Car-Centric Infrastructure Needs to Go

Abigail Elperin, Staff Writer

Change is needed in America. The environment is crumbling, the economy is in a state of perpetual uneasiness, and many people do not have access to essential resources. It is a dire situation, but it is not unfixable. Many argue that the reallocation of some funds is all that it takes to fix the hole America has dug itself in. Specifically, more investment in deconstructing what is known as “car-centric infrastructure,” or the structuring of cities to accommodate a lot of cars. This can be seen in the expansion of highways, the decreasing of sidewalks and public parks to make space for them, and the intentional defunding of public transit. One of the main advocates for car-centric infrastructure are car lobbyistsJunior Isaak Blackburn says, “Human lives are not prioritized with cities. The American city model is super business oriented.” The tradition of cities being shaped by car companies, and built for cars, is a longstanding tradition in America. Sophomore Andy Fleischman says, “The car started in America. Everything just got developed around the car. Especially in Detroit where the auto industry was so huge, cars just fueled everything and everything was built around it.” In such a deeply capitalistic country as America, those who stand to benefit economically from the purchase of more cars tend to have the most influence in urban development. In an article for Fast Company, Vancouver’s former planning director Brent Toderian says, “For as long as there have been cars, car manufacturers have aggressively been seeking to shape our cities for one primary reason: To design cities where that will help them sell more cars.”  

A shift to more walkable, human-friendly infrastructure would be beneficial to everyone. If roads were smaller, there would be more space for sidewalks and public transit, which would have innumerable benefits. Sophomore Andy Fleischman says, “From fossil fuel usage to economic inequality, all these things that we are trying to stop are engrained into our city design.” Much of America’s carbon dioxide emissions can be traced back to the excessive number of cars on the road. DM Magazine says, “In 2019, more than three-quarters of American workers drove alone to work. The vast majority of their cars burn petrol, each emitting an average of 4.6 tonnes of CO2 per year – equivalent to the total yearly emissions of someone living in France.” One of the most obvious benefits of non-car-centric infrastructure is that it would simply be easier to get around places if everyone did not need to own their own car; traffic would be nonexistent and car accidents would hopefully be greatly reduced. Strong Towns says, “Car fatalities have killed far more Americans than all of our wars combined.” Stepping away from such a dependency on cars would save many lives. In an ideal world, this infrastructure would also allow people to walk around places easier, which would improve general fitness and reduce isolationism as a positive byproduct. Senior Evelynn Starkey says, “A big way to help with depression is walking because it releases endorphins. It would help physical health and aid our problem with obesity. It would benefit us in multiple ways if we could walk places or if there were bike lanes.”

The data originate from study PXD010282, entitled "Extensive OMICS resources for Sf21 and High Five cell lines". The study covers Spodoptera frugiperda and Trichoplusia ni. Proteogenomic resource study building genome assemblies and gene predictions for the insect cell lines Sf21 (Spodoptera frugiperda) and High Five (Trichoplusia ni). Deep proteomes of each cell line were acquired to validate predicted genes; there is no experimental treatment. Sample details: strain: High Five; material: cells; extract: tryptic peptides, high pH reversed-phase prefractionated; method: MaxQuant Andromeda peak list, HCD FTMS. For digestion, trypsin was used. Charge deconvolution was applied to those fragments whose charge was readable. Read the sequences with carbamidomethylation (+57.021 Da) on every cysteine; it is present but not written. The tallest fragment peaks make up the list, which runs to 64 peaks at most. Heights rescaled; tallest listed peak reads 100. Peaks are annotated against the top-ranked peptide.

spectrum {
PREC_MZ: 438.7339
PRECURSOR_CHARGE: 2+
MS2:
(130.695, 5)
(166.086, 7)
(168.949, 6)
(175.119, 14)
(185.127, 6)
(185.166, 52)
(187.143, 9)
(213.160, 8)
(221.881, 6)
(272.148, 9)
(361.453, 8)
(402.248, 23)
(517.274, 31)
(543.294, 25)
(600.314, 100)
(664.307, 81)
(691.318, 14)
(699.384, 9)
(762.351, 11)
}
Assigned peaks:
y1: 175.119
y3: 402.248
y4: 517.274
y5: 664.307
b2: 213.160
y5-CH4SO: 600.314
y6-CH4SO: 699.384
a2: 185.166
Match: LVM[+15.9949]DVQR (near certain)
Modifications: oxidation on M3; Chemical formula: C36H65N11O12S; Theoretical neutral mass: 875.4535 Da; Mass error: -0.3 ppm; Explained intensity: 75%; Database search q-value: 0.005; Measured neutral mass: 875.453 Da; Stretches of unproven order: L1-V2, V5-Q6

Despite the overwhelming benefits of walkable, or human-friendly infrastructure, many wonder if it is the most efficient solution to America’s problems. Freshman Ava Datta says, “One of the things we have to consider is the amount of Americans who would switch from cars. It would also take a lot of funding, and it would be hard to get that passed through senate and congress due to the sheer cost. And if American infrastructure is not properly funded, Americans may not properly utilize it, because most would obviously prefer getting in a car with their heating and environment to commute.” With car-centric infrastructure being the norm in America for so many years, legitimate concerns can be raised about a dependency for cars that extends beyond city planning, but into culture. Is car culture one of the tenets of American culture itself? Bike Portland says, “Much of American life is car-centric, that is, centered around the premise that people drive cars. Americans have cars, drive cars, like cars. If you don’t, you are abnormal and ‘counter-cultural.’” Cultural norms have power, but ultimately, the economy rules supreme in America, and as long as a handful of very wealthy people are benefitted by car-centric infrastructure, it is not unreasonable to predict that it will persist. 

So, is there any hope for a future that involves human-friendly cities? Many argue that apathy about political issues, in any capacity, is dangerous. Junior Aiden Giroux says, “If you want better cities, the people in power will never give you what you want voluntarily.” Supporting movements and voting for legislature that will advance a better world is essential to ensuring ourselves and future generations have a healthy upbringing.